If your objective is to make and donate as much money as possible under contemporary racial capitalism, the right career move is likely connected to extractive industry, the military-industrial complex, for-profit healthcare, mass surveillance, or finance capital (which profits by wagering on all of the above) (Statista). The wealth accumulated by high-paid U.S. workers depends on an international and domestic economy of sweatshops (NACLA, Labor Notes, Nike Steals) and war (Wired, Gizmodo, Newsweek). (MacAskill, incidentally, is also pro-sweatshops (The Guardian).) The economy that allows some U.S. workers to gain fabulous wealth is the reason why so many people around the world need charity. Many effective altruists have identified hostile super-intelligent artificial intelligence as one of the largest threats to humanity, donating altruistically to nonprofits working to prevent its emergence — from salaries often gained from working in the tech industry at the very companies that are developing potentially-hazardous AI (Vox).
Effective altruism is now popular among “Silicon Valley programmers, hedge funders and even tech billionaires” like Elon Musk, who corresponds directly with MacAskill (NYTimes). In other words: the administrators of massive income inequality (NYTimes) and surveillance capitalism (The Conversation), working in an industry that’s heating the planet (Computer World), have adopted a moral philosophy that says that they are both more morally righteous and more rational than the less-affluent people whose exploitation made them rich.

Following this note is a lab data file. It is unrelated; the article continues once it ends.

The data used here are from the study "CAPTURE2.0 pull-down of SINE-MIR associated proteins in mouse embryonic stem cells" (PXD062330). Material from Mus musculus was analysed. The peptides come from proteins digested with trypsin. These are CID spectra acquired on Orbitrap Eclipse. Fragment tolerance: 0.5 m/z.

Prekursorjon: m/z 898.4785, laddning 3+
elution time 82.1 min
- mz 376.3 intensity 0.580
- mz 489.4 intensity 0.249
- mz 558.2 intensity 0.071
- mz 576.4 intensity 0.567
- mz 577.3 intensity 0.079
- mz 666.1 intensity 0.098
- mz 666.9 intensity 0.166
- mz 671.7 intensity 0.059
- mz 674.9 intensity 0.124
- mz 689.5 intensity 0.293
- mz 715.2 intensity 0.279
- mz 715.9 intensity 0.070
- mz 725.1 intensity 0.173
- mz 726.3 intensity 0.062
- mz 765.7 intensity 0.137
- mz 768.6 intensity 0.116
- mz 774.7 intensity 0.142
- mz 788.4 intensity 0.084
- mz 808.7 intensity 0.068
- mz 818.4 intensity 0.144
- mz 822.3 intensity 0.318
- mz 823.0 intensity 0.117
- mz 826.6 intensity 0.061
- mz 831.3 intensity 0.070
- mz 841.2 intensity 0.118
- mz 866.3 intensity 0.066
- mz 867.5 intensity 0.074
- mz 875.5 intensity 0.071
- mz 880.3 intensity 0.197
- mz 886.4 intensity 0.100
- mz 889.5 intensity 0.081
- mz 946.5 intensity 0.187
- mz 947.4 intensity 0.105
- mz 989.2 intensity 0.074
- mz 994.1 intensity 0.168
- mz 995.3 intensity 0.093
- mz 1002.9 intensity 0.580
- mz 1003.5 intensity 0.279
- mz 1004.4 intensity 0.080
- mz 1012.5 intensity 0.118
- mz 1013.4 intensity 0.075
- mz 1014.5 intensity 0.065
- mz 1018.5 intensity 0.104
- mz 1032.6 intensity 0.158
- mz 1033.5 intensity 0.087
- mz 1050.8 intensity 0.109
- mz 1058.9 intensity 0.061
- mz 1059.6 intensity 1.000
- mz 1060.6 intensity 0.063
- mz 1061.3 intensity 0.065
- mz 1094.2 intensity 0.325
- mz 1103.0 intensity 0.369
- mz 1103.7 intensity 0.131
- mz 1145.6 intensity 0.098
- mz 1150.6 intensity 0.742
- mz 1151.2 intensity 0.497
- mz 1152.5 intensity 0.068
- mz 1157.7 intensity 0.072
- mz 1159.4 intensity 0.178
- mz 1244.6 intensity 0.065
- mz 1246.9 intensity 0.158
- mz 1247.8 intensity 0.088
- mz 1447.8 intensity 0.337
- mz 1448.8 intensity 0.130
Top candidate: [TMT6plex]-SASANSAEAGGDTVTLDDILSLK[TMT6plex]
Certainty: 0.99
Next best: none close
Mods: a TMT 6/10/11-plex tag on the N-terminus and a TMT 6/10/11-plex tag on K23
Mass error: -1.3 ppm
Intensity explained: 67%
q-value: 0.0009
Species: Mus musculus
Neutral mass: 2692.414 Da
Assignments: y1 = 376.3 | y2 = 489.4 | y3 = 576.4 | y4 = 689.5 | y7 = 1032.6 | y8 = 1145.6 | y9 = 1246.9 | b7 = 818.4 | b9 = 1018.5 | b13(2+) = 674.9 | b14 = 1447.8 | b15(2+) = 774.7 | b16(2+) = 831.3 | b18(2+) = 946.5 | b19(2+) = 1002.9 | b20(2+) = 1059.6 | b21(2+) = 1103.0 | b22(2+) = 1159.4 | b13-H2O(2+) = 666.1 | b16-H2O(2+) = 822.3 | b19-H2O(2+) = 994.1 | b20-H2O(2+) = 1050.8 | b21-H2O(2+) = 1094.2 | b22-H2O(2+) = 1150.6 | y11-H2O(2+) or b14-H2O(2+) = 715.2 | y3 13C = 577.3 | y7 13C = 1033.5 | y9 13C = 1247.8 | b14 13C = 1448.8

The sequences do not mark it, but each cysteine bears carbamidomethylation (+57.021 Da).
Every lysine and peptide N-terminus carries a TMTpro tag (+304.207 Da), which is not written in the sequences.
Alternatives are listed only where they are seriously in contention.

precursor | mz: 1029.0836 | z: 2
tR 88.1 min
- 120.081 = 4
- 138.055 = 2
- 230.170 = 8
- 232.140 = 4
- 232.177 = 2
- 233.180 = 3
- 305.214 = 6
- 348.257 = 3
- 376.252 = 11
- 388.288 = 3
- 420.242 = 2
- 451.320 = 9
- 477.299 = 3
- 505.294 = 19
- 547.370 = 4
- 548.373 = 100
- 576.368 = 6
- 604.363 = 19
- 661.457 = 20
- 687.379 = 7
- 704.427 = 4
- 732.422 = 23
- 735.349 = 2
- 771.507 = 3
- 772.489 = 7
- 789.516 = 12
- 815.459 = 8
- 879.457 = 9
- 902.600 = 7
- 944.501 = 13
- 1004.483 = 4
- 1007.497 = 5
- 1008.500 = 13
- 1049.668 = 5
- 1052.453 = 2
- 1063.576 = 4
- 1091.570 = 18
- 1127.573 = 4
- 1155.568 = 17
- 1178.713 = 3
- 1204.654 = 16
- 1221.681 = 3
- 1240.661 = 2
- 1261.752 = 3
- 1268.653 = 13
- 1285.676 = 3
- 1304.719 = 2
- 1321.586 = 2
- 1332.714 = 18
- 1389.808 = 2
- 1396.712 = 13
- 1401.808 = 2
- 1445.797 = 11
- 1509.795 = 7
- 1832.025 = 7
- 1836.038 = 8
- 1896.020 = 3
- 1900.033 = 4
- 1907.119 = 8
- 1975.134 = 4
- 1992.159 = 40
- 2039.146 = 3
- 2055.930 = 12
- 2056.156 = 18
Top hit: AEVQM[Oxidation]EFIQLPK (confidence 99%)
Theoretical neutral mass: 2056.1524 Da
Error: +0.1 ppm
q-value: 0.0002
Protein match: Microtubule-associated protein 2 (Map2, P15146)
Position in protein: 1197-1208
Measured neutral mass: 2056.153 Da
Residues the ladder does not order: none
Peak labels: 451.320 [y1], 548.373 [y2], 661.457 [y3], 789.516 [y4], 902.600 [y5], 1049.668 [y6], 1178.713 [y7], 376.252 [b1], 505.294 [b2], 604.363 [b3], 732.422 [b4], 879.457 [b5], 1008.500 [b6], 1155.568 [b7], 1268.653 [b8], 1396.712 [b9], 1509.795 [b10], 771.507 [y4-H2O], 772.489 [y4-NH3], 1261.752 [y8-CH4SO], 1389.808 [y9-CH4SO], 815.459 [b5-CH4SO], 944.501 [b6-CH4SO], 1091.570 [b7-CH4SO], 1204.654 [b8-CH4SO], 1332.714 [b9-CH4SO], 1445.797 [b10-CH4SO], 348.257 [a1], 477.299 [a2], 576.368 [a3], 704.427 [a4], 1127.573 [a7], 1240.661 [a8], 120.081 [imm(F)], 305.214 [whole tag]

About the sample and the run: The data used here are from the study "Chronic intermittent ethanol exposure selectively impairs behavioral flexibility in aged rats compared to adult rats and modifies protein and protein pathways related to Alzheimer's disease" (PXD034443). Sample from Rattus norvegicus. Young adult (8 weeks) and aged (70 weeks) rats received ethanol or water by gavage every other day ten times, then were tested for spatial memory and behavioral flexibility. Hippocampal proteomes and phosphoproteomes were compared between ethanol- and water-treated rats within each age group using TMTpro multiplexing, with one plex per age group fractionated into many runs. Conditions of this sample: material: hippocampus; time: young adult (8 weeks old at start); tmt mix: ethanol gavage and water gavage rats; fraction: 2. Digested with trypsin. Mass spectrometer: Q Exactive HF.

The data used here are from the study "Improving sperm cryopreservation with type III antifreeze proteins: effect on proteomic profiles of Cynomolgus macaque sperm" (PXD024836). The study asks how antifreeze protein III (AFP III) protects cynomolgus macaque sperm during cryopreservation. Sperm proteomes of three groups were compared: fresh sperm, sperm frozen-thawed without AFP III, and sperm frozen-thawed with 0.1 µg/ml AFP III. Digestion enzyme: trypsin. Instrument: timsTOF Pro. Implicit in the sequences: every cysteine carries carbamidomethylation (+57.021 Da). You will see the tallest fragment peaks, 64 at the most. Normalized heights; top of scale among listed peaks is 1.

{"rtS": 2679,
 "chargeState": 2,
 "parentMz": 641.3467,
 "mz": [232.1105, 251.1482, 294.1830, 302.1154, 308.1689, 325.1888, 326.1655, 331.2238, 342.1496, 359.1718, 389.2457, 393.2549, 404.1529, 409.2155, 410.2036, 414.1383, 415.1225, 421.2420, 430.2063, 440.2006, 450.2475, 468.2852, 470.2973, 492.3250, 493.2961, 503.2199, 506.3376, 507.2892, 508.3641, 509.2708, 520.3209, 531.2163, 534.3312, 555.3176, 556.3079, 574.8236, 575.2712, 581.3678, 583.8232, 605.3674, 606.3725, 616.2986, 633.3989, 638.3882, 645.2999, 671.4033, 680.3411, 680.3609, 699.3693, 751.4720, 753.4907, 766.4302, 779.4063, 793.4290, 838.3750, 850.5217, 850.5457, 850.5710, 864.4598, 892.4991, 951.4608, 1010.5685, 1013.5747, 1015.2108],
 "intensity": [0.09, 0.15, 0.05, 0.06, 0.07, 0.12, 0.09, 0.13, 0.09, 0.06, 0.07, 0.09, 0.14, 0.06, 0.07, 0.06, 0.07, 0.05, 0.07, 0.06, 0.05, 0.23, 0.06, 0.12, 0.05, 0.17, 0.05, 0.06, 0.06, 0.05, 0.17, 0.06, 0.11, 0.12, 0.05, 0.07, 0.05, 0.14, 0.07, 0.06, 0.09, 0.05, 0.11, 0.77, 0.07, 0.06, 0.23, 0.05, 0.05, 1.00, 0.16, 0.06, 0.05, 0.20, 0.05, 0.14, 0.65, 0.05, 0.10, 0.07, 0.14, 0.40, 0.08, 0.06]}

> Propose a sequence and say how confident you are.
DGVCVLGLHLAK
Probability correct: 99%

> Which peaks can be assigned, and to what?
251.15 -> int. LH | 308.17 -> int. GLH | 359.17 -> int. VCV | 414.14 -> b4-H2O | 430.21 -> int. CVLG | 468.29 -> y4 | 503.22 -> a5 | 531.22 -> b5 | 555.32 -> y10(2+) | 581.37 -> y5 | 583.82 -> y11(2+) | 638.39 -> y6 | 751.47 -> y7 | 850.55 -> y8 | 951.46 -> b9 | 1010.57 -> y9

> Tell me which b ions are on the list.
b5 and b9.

The University of Oxford’s Amia Srinivasan puts it well:
“MacAskill does not address the deep sources of global misery – international trade and finance, debt, nationalism, imperialism, racial and gender-based subordination, war, environmental degradation, corruption, exploitation of labour – or the forces that ensure its reproduction. Effective altruism doesn’t try to understand how power works, except to better align itself with it. In this sense it leaves everything just as it is. This is no doubt comforting to those who enjoy the status quo – and may in part account for the movement’s success” (LRB).
When environmental activist Mikaela Loach was invited to speak by the Gates Foundation, she took the opportunity to denounce the foundation’s brand of “billionaire philanthrocapitalism”—and donate their speaker’s fee to Mexico’s Indigenous Land Defenders. “I think billionaires shouldn’t exist,” said Loach. “I think the climate crisis was caused by capitalism, and inequality and oppression are not an accident… Who holds the power in this room? Who holds the power in the world? Who’s deciding what solutions are being chosen? Like, whose name is on the foundation?” (Twitter/@mikaelaloach)
This doesn’t mean that wealthy people shouldn’t be encouraged to give to charity or that taking a vow of personal poverty would be more useful in creating structural change. But that’s what has truly proven effective in improving lives: coming together to fight the exploitative institutions that hoard wealth and resources, dispersing some of it to well-compensated employees.
• Effective altruists think that working morally questionable jobs to donate more money to the right causes might be the way to do the most good.
• Institutions that provide such jobs are the source of many of the issues that charities try to address.
• Truly addressing human suffering means dismantling inequitable institutions, not rising through their ranks.